American Idiot At The Northcott Falls Short Of Expectation
by Oliver Rose
American Idiot was first performed at the Berkeley Repertory Theatre, California in 2009 before a run on Broadway. American Idiot is a somewhat loose concept album – it’s kind-of about 9⁄11; it sort-of follows this face-off between the Jesus of Suburbia and St. Jimmy characters. But it’s not Jeff Wayne’s Musical Version of War of the Worlds; there’s no rigid plotline here. Original US director Michael Mayer acknowledged this, describing the music and lyrics as expressive enough on their own, and whilst that observation accounts for the lack of dialogue and storytelling on offer at this show, it seems also to draw an arc back on the entire thing.
The touring British version of American Idiot stars English folk singer-songwriter Newton Faulkner in the ‘lead role’, alongside ex-X-Factor contestant Amelia Lily. Their performances are fine – to be fair, there’s little to judge them by, positively or negatively, and you wonder if they might shine brighter in more involving roles. Their characters, like all the others in this show, are one-dimensional morons – american idiots if you will. Billy-Joe Armstrong’s ‘american idiot’ was a social silhouette; the ultimate punishment and utmost feared end for the enlightened post-9⁄11 youth. Newton Faulkner’s ‘american idiot’ is simply an idiot with a sub-par American accent, whose opening remarks (the first of about three in the entire production) concern a particularly nice wank he had the night before. The inter-song content continues a steady plummet in quality as we’re treated explicitly to intravenous drug-use (twice), foundless sex, swearing and most disgusting of all, an almost fetishised, throwaway self-harm scene, grounded in no context whatsoever and forgotten about immediately after. It all seems very reactionary; bloody-minded and sensationalist. Where the music had an intelligent, socio-political measure of things, this show seems to revel in sordid chaos. At moments, the carelessness with which it deals with these issues is quite surprising.
Like anything, your agenda is pivotal. Undoubtedly, the production is an effort to stage, and the quality of this effort is reflected in the excellent costumes, highly energetic performances and visually stimulating choreography. But the content, despite its executor’s grandest efforts, is in my opinion really rather unsalvageable. Even the appearance of a song written by Armstrong especially for the show is disappointing. The gorgeous When It’s Time (performed and released by Green Day in a far superior single version) is trawled through by Faulkner’s character in a drug-riddled stupor.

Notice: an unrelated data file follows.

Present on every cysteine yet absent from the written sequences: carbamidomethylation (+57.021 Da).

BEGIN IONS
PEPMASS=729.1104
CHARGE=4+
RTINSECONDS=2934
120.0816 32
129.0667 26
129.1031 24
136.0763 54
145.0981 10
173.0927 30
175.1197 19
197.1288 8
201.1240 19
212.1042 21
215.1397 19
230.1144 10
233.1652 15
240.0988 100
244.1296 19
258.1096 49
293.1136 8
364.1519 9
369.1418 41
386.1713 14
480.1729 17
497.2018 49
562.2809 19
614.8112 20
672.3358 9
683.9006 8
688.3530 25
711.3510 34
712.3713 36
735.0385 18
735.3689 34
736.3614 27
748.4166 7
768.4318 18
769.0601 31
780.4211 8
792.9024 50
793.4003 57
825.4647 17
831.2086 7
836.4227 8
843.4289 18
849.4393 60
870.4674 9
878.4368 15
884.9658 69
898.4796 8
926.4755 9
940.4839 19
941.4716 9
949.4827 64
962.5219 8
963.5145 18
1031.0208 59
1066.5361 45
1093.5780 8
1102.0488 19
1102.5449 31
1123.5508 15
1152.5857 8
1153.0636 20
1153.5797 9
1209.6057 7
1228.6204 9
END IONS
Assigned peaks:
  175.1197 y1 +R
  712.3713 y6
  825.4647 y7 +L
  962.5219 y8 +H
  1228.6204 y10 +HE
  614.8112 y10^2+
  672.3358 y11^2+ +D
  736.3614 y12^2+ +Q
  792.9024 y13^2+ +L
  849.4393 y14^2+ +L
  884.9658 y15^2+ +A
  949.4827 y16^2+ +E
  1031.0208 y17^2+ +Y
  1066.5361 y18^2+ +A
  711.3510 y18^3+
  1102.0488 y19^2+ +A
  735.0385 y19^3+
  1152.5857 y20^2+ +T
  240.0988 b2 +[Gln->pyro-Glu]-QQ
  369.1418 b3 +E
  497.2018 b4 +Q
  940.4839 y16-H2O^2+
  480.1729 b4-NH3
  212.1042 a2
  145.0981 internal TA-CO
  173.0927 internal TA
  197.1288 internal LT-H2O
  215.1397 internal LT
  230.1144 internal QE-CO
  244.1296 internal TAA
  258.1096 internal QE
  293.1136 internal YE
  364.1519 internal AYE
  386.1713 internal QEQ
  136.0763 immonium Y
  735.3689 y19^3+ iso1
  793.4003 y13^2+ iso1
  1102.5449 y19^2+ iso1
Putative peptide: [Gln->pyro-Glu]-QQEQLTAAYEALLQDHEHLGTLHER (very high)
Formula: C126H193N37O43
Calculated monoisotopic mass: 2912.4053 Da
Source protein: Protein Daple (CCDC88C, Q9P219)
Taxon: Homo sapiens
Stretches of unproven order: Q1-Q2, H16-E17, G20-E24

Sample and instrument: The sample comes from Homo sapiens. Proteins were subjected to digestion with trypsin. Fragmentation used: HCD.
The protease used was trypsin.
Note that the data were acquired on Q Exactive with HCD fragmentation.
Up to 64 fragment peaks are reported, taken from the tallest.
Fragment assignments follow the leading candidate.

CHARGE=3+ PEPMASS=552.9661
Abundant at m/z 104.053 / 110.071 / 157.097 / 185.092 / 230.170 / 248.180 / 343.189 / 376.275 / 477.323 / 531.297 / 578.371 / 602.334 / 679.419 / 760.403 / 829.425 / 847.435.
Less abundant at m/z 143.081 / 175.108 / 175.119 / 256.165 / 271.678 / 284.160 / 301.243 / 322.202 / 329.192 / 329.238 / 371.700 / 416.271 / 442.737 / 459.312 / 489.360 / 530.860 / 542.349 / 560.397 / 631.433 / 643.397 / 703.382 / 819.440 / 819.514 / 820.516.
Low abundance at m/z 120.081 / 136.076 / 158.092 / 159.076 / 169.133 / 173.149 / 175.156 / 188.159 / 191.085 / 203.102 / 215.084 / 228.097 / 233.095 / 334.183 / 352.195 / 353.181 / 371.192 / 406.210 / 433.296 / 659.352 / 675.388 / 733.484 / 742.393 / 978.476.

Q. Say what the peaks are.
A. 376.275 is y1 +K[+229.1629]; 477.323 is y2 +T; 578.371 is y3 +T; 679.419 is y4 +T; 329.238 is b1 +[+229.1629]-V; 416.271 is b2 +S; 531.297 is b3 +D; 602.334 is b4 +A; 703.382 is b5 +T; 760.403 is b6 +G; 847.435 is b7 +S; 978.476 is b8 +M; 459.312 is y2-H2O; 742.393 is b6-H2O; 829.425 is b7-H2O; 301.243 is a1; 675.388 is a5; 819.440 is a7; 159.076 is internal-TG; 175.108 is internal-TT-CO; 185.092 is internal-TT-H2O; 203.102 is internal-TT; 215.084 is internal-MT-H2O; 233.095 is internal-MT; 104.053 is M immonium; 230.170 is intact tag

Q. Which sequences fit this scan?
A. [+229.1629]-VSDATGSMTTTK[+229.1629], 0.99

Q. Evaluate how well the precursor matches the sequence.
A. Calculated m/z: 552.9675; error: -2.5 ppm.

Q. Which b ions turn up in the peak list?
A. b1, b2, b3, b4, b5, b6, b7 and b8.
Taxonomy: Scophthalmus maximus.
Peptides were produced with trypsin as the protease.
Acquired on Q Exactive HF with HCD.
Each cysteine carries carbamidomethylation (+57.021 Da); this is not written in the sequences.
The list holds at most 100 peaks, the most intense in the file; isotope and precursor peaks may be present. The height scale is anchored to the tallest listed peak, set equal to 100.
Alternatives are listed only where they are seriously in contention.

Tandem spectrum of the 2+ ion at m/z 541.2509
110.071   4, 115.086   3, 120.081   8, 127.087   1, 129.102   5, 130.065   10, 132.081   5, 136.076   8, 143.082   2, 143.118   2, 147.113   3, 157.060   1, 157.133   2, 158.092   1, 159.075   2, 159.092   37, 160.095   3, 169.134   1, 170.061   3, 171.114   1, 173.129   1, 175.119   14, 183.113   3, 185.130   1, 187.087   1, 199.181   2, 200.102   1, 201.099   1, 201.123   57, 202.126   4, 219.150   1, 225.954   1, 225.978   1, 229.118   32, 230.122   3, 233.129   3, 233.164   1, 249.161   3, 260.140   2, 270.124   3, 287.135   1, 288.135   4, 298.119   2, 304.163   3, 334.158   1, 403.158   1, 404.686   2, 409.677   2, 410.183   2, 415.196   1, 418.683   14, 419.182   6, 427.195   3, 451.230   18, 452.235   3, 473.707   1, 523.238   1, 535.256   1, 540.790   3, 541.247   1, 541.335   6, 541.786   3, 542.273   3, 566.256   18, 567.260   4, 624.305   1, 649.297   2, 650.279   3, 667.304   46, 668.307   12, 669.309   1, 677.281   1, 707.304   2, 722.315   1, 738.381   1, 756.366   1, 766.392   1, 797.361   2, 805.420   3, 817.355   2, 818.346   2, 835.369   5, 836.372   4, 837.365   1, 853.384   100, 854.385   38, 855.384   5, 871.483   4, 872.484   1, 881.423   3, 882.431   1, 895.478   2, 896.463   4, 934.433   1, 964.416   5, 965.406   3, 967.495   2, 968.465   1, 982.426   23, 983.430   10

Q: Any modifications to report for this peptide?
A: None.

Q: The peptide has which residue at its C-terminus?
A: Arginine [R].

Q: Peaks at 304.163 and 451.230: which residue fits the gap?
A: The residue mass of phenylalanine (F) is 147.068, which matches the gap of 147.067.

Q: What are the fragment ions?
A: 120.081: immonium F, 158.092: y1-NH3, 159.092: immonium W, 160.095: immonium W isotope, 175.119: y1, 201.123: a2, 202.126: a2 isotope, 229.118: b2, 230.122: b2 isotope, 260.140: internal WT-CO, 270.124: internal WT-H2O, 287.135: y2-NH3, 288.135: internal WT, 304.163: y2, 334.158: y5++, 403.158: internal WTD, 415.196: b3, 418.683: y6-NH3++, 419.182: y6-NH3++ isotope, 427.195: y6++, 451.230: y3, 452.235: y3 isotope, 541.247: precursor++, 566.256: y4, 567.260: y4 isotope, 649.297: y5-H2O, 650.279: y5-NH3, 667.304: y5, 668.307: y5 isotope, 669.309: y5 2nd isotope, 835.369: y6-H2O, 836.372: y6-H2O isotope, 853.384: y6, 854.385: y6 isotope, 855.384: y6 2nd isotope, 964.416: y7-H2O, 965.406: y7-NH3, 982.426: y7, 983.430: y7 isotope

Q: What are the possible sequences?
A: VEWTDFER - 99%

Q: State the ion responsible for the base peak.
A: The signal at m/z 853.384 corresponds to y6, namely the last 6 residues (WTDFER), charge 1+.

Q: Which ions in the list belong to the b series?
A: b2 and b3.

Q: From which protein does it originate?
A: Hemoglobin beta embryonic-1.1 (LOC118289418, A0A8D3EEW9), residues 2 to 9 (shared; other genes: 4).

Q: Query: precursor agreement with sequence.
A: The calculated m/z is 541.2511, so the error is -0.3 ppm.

It really does pain me to give this show such a reverent bashing. But when it comes down to it, I love these albums _so much_ – to see this done to them is almost too much to bear. For anyone still interested at this point in going sometime, a brief idea of the content: you’ll get to hear most of American Idiot, some of 21st Century Breakdown and some B-sides from both records. The story follows three disgusting, disillusioned low-lives on a mindless quest to ‘beat the system’ – one smokes crack, gets a girl pregnant, smokes more crack, watches her leave and then bizarrely wins her back by doing nothing; one joins the military, loses a leg and falls for a very inappropriately dressed nurse in the process; and then there’s Faulkner’s character, the most vile of all, who moves from one putrid drug den to another, shooting up and mindlessly abusing his elders, before winding up back in his old drug den, seemingly none-the-wiser and just as unbearably arrogant as before. In short, no one learns anything. The final treat is a faux-encore of the utterly unrelated Good Riddance (Time of Your Life), during which the whole cast play guitars and sing – they’re really great at doing it, but it feels a bit tacked on.
Now I’m not the definitive opinion on this – a fairly basic collage of performing arts might be all you personally want from this adaptation, in which case, go; the songs are blinding and it’s not an objectively poor staging in itself. _My_ biggest fear leaving the performance was that it might have ruined Green Day for me personally. I rushed home, and piledrived my way through both albums, taking in the original Green Day we all know and love.